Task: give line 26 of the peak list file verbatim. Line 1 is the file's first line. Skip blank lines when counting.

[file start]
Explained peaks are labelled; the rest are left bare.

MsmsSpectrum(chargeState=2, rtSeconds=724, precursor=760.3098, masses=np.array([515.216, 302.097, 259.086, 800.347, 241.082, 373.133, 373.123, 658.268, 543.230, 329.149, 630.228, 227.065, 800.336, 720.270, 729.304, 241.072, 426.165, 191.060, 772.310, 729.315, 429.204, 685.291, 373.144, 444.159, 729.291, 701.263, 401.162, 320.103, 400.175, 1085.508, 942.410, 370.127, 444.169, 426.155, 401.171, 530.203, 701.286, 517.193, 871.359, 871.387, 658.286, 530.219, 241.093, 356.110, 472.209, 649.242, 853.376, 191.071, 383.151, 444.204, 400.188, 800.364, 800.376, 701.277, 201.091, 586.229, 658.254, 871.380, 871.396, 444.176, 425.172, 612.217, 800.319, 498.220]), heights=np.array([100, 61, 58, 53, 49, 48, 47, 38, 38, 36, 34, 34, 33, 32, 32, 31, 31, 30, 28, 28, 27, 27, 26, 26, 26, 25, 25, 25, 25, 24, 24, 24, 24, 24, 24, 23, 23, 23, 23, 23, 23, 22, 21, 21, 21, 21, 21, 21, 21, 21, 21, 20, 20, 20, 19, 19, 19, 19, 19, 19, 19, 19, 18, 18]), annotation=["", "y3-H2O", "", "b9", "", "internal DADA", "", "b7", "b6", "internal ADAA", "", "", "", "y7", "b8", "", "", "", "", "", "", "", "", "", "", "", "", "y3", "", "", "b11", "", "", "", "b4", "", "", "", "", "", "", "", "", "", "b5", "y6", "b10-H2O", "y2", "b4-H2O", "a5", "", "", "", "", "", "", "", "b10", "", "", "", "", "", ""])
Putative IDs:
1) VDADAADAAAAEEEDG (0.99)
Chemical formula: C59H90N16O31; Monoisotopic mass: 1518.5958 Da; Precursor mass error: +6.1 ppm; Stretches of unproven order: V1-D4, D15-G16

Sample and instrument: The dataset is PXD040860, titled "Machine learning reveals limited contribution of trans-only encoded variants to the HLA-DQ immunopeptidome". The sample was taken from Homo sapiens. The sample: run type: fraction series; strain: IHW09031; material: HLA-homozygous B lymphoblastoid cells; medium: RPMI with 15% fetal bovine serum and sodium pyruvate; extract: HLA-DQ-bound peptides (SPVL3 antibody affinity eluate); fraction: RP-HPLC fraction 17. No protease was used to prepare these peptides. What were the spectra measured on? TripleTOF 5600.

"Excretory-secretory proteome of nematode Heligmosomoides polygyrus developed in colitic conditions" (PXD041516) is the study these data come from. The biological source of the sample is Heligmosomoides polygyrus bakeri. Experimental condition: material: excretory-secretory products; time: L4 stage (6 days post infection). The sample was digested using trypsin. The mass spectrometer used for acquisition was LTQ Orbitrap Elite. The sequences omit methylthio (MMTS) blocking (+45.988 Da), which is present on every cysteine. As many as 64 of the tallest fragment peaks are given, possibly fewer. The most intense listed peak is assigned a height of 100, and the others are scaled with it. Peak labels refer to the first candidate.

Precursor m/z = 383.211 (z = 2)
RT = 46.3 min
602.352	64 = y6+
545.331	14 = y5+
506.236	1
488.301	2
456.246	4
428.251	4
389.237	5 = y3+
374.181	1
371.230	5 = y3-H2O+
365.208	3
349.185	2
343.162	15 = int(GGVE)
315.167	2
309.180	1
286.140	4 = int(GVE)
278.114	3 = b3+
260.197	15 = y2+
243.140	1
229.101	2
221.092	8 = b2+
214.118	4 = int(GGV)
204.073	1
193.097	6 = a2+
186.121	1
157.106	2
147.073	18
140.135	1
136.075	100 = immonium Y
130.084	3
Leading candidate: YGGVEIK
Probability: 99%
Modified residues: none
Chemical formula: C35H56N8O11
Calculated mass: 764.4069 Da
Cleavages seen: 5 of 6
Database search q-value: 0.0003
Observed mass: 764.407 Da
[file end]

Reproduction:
260.197	15 = y2+